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Amid soaring inflation and historic interest rate hikes, next year’s Social Security Cost of Living Adjustment (COLA) is on track to be the largest increase in four decades.
Ahead of Thursday’s Consumer Price Index report, the Senior Citizens League (SCL) puts its official estimate at 8.7 percent. This reflects a decrease from the previous estimate of 9.6 percent, accounting for the slight cool-off in inflation.
August’s CPI report showed an 8.3 percent increase in prices over the last 12 months, a slight decrease from July’s 8.5 percent.
SCL says this may be the first and perhaps last time beneficiaries receive a COLA this high. Even taking into account the league’s reduced estimate, a COLA this high would be the largest since 1981 when it was 11.2 percent.
The announcement of next year’s COLA is expected to take place after the release of September’s CPI report on Thursday.
Without a COLA adequate enough to keep up with inflation, Social Security benefits end up purchasing less over time. This year’s COLA, set at 5.9 percent, has been well outpaced by inflation over the past year.
Low-income assistance recipients might not benefit as much
An increased benefit check could impact the benefit for low-income assistance recipients, however, says Mary Johnson, Social Security and Medicare policy analyst for the Senior Citizens League.
Johnsons says any increase in the income of a Medicare beneficiary, whether from COLAs, a job, pension or retirement savings, could push a recipient beyond the income threshold for assistance.
“Those who receive low-income assistance for healthcare costs can be subject to trims in the amount of assistance they receive through Medicare Savings programs or Medicare Extra Help, or Medicaid,” she says. A higher income as a result of COLA could see older and disabled beneficiaries of these life-sustaining benefits become ineligible if their incomes exceed the limit.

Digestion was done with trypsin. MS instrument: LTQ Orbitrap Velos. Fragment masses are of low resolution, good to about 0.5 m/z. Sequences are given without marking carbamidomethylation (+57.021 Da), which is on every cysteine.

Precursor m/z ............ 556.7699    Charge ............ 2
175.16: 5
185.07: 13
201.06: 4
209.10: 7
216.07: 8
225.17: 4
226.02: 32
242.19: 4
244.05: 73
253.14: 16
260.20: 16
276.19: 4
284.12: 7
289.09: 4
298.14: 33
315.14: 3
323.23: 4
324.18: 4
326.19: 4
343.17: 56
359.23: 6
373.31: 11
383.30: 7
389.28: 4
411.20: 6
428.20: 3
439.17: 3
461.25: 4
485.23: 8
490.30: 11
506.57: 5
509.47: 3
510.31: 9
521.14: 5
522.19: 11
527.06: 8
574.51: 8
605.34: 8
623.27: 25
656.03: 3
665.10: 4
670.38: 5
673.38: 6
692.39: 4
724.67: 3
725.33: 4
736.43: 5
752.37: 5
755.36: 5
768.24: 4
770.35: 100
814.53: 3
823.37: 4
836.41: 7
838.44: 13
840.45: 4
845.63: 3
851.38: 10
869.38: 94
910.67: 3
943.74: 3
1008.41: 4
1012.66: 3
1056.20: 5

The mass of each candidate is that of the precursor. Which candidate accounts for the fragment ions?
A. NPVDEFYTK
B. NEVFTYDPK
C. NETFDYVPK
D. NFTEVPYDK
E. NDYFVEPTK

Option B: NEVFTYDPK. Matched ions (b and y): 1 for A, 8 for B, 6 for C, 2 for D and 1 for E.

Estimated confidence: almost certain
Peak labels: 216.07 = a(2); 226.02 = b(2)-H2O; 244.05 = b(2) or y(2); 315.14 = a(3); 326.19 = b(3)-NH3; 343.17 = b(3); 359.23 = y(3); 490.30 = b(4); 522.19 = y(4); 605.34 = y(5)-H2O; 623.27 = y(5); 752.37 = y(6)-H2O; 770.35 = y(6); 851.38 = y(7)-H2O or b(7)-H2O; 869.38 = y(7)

Last year’s COLA has already had this effect on some low-income assistance recipients. A recent survey by SCL showed that 39 percent of those who received low-income assistance in 2021 said their benefits were reduced in 2022. About 15 percent reported that they lost access to one or more low-income programs altogether.
If the 2023 COLA pushes higher than 5.9 percent, which all recent accounts suggest it will, even more low-income assistance recipients could be affected.
A higher COLA now could threaten future recipient benefits
The long-term solvency of Social Security has been a topic of ongoing concern in recent years, and a historic increase in the benefit could compound that fear. An increase in Social Security benefits as a result of an increased 2023 COLA would permanently lift anticipated lifetime Social Security benefits, Johnson says.
In the short term, this increase benefits recipients, but over the long term it significantly adds to the costs Social Security will need to bear. This has the potential to push Social Security’s insolvency date up further than previously anticipated.
Additionally, any potential recession and reduction in the amount of payroll taxes funding Social Security could compound the threat of insolvency even further.
This double strain on the Social Security system would see an increased benefit amount – and anticipation of its continuation – and a reduced capacity to provide for it.